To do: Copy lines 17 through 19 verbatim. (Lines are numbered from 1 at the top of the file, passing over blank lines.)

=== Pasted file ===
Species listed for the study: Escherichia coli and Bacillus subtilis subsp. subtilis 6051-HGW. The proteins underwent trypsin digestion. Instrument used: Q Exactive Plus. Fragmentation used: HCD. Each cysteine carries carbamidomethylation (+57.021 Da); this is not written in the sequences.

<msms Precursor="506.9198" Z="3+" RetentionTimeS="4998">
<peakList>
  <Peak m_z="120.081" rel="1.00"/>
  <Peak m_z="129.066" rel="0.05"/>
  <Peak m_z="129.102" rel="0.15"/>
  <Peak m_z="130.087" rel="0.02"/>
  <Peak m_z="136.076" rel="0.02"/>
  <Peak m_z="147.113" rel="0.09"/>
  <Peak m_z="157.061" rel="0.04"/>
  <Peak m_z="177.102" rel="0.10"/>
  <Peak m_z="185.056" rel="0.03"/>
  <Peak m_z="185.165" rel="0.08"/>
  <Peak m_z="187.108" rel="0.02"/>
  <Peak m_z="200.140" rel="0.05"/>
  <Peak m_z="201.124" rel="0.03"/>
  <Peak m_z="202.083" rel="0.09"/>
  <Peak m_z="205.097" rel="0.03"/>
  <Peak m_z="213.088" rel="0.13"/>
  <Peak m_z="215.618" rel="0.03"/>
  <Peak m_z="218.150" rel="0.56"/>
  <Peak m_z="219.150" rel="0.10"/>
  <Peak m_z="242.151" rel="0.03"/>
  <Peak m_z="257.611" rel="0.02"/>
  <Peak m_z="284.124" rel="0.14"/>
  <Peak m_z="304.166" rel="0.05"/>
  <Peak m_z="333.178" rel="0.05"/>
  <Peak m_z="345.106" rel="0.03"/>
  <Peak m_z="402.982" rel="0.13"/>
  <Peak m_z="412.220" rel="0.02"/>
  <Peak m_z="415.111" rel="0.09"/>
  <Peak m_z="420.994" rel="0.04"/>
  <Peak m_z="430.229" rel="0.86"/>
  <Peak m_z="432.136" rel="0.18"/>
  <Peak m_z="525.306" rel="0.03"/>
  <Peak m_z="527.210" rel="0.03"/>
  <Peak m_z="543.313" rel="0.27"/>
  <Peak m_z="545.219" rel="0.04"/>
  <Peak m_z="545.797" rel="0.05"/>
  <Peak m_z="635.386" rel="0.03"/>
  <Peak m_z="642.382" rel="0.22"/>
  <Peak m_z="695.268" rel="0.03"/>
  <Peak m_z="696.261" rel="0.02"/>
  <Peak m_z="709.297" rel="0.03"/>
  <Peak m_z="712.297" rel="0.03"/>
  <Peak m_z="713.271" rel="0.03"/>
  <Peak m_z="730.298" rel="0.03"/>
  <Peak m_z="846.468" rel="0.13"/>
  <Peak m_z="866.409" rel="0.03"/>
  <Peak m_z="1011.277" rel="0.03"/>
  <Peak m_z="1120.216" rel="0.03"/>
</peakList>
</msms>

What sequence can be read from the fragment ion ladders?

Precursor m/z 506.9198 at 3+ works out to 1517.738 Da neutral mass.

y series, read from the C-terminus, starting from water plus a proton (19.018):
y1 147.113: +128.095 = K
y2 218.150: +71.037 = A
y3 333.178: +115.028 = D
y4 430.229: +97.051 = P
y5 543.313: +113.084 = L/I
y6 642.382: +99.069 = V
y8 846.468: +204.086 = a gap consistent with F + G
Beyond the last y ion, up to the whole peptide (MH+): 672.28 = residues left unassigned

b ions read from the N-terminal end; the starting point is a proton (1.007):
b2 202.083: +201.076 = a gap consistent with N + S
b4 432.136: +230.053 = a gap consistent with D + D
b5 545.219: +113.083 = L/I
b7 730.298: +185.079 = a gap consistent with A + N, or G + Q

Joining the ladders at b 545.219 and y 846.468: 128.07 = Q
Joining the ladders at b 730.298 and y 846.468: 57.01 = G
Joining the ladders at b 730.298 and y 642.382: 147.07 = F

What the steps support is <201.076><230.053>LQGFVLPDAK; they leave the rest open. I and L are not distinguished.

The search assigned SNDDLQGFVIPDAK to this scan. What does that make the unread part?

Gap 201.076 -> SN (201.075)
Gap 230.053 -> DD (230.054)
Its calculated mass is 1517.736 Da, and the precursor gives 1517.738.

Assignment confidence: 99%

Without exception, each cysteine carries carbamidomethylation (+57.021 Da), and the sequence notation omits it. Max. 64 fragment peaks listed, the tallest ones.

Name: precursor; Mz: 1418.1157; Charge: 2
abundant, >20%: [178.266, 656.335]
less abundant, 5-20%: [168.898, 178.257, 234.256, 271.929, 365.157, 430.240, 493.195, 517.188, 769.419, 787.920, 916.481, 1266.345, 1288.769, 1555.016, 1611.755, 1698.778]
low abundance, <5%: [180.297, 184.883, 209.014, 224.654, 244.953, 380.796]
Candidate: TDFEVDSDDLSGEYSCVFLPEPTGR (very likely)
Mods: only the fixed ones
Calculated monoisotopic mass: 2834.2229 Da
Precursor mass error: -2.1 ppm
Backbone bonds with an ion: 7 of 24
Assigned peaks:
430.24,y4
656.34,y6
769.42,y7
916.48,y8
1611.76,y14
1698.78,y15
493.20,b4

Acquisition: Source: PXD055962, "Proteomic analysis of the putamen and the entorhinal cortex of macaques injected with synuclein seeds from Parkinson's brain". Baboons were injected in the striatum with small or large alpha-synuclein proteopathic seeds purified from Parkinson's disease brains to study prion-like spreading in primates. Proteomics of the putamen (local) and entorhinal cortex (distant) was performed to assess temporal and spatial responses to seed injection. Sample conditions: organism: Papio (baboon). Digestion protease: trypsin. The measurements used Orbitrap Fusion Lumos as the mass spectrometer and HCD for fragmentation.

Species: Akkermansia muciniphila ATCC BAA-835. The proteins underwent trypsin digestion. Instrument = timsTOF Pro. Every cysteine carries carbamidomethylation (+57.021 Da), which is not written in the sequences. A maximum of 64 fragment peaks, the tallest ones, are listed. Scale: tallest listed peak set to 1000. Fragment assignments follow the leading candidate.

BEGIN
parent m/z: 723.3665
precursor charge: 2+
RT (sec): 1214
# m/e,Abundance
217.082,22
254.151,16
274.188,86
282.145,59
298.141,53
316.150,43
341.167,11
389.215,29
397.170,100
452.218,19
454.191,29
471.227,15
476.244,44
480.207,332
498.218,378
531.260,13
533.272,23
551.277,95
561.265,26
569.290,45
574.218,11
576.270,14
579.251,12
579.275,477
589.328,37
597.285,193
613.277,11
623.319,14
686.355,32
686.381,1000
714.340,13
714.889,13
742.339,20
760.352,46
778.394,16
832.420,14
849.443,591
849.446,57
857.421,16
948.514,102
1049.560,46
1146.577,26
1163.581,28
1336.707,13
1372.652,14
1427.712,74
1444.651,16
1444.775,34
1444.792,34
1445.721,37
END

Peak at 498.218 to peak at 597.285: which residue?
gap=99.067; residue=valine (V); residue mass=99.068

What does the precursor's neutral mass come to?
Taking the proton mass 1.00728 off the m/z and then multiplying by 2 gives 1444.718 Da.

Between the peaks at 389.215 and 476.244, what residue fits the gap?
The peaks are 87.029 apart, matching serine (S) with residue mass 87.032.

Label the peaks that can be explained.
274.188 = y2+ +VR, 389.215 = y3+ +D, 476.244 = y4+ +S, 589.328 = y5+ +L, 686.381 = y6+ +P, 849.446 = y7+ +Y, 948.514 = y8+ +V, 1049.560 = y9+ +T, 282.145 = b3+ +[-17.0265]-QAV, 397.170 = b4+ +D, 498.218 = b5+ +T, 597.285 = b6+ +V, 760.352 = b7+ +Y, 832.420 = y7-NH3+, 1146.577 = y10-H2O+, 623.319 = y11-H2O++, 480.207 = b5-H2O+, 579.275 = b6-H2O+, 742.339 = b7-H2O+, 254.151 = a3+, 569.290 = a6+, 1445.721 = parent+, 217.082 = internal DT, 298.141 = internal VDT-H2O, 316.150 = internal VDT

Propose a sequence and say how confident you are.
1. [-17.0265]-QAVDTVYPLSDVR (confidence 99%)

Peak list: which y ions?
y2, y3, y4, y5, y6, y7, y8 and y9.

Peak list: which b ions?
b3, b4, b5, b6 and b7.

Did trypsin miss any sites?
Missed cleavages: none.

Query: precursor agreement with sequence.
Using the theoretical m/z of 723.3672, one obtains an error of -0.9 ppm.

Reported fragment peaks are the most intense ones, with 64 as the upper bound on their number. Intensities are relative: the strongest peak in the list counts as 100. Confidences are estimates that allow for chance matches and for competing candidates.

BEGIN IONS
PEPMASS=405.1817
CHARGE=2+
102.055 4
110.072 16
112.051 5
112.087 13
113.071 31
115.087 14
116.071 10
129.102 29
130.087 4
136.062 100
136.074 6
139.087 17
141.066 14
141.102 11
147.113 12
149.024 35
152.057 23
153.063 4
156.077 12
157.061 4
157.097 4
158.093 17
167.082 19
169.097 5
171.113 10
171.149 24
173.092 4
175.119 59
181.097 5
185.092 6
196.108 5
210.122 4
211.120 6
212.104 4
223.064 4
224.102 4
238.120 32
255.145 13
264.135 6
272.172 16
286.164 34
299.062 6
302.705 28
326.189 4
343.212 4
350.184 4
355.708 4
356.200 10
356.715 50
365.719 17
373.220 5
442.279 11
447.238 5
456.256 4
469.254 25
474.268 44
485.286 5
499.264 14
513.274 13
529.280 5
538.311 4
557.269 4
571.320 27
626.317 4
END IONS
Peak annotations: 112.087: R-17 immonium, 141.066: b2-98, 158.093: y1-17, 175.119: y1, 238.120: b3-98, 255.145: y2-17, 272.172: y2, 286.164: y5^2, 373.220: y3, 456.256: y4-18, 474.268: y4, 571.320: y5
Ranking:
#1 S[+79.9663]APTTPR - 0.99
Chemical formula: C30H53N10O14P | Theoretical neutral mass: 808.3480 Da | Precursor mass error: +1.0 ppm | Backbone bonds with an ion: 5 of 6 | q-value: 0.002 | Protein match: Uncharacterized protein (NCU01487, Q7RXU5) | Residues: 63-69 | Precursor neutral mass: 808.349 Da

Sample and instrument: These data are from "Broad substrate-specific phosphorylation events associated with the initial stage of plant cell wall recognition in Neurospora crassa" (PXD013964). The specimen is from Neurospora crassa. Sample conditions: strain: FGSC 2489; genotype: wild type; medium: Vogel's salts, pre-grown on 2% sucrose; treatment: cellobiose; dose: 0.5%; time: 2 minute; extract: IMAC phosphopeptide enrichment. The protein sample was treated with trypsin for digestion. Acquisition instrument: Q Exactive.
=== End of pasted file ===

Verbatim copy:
  <Peak m_z="202.083" rel="0.09"/>
  <Peak m_z="205.097" rel="0.03"/>
  <Peak m_z="213.088" rel="0.13"/>